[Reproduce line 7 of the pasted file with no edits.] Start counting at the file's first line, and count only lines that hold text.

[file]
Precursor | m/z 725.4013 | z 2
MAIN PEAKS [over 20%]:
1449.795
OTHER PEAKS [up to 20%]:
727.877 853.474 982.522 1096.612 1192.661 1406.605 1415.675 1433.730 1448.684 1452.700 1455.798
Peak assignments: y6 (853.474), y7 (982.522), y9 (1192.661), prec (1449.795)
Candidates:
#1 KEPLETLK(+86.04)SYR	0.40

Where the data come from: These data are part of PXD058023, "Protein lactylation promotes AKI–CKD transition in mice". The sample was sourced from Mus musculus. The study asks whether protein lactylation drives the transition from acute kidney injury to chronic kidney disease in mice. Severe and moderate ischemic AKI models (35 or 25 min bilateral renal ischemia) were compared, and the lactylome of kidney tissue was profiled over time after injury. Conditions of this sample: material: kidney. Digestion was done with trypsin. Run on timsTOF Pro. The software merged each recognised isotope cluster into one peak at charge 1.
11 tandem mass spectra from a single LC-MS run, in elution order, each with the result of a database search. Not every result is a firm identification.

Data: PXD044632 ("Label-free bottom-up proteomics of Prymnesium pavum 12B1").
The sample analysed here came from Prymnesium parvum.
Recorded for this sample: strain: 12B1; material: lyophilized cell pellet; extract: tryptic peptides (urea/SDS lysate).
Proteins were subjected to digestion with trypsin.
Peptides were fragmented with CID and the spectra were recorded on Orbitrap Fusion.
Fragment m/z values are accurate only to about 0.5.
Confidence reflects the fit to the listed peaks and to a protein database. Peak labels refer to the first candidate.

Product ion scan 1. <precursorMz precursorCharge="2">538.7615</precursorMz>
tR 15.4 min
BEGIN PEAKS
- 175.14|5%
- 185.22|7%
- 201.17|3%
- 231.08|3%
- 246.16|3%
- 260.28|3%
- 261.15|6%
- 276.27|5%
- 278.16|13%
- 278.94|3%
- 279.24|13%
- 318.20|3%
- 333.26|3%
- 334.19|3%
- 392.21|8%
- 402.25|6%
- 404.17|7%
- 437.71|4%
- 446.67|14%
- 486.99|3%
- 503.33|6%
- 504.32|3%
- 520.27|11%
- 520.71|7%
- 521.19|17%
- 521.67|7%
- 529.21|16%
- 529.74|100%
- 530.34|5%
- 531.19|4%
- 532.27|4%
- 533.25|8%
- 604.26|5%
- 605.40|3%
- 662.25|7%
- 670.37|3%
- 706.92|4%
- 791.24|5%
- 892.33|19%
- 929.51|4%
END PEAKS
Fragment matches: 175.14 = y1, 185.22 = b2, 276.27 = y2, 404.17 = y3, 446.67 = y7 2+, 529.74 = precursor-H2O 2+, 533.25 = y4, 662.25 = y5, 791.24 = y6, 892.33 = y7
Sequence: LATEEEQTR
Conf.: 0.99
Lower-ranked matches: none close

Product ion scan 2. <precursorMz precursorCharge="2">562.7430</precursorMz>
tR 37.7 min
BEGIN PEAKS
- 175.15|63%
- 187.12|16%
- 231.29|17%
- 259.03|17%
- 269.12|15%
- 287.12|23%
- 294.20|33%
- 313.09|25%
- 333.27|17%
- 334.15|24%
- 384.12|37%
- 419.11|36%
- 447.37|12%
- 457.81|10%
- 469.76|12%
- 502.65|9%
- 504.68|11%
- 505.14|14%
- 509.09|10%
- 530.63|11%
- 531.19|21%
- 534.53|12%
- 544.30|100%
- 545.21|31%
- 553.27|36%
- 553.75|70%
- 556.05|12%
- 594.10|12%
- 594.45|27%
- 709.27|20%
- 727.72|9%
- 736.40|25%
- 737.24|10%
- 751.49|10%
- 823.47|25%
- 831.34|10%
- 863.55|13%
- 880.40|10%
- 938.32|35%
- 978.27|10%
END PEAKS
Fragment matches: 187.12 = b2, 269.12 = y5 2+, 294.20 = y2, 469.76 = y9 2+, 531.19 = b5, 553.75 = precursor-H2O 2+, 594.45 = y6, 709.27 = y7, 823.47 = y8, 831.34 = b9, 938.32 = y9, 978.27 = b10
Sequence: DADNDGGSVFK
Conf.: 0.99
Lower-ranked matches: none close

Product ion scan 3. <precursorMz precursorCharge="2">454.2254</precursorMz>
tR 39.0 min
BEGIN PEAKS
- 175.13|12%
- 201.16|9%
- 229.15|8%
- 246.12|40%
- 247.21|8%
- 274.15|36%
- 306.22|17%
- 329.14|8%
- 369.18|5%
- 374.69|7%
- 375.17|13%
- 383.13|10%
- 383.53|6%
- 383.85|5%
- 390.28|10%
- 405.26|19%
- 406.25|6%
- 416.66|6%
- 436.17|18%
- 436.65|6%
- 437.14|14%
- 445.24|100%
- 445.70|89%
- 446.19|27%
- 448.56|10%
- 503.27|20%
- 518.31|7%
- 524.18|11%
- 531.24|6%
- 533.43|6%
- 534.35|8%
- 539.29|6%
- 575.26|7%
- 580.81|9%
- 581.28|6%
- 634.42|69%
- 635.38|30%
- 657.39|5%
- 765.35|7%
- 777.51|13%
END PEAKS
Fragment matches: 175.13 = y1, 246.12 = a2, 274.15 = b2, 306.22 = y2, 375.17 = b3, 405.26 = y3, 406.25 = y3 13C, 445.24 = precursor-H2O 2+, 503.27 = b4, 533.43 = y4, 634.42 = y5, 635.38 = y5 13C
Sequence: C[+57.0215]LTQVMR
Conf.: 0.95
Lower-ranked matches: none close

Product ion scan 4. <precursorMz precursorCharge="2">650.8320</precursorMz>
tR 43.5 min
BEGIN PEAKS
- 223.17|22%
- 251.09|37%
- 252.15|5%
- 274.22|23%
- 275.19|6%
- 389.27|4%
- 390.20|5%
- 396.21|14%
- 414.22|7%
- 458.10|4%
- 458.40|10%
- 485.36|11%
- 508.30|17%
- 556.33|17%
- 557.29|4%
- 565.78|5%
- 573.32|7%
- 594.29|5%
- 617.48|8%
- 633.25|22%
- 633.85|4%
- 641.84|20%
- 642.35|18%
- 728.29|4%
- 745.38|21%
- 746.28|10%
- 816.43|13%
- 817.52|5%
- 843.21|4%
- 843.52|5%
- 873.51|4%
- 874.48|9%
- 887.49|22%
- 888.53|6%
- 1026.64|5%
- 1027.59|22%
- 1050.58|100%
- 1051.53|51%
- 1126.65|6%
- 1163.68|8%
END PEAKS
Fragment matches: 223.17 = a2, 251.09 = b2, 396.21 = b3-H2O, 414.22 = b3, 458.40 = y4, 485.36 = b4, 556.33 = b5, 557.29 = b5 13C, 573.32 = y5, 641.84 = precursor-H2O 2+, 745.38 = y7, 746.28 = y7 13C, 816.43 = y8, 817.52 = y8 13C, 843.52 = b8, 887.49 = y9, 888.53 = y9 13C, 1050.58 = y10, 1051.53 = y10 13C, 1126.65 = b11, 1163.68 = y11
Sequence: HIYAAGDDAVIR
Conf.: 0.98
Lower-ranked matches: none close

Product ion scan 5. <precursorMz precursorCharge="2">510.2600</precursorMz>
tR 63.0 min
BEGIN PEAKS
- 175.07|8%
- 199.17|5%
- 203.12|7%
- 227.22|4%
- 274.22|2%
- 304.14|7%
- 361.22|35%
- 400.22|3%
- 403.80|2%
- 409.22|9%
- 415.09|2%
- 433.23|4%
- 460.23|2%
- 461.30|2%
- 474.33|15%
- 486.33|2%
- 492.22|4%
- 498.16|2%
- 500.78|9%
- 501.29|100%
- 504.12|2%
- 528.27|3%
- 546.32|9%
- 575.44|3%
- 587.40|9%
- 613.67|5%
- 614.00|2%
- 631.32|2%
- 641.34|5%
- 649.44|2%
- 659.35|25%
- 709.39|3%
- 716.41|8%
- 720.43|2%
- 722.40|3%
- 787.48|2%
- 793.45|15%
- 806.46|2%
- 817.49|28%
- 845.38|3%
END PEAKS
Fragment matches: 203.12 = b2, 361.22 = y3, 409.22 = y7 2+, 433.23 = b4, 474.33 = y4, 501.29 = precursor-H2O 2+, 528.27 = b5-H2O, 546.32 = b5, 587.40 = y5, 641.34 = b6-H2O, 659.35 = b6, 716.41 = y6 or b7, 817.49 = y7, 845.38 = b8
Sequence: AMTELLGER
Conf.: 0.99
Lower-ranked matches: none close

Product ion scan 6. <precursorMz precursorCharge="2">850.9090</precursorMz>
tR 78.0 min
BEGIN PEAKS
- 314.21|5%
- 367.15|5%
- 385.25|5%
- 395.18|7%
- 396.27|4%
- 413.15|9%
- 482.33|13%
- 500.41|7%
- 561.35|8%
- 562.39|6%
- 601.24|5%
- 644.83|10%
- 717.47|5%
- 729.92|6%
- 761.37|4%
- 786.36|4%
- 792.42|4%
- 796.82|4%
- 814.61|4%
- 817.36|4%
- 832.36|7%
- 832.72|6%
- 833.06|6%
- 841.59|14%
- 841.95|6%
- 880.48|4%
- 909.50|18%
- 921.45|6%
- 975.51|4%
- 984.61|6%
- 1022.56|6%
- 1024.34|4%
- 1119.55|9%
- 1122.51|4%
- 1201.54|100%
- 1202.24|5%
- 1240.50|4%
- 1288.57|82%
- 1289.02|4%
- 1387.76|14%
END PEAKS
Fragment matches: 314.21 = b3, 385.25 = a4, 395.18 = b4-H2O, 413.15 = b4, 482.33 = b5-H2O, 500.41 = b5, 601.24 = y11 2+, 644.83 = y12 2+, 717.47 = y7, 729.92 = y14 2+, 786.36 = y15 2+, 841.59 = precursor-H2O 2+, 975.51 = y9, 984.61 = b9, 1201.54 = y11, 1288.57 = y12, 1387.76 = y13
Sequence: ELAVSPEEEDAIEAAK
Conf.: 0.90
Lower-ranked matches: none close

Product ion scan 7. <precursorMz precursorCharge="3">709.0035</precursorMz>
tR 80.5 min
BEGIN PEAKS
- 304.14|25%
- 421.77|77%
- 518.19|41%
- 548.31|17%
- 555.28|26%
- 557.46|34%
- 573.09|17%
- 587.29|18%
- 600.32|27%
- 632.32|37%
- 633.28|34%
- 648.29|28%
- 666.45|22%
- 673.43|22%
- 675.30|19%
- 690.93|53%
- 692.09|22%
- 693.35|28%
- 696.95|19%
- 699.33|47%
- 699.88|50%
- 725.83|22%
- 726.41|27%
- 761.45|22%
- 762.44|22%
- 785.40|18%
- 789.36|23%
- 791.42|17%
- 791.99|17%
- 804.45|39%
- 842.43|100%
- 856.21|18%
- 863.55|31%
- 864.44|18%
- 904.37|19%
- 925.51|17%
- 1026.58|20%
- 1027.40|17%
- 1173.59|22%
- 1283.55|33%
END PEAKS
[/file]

Candidates: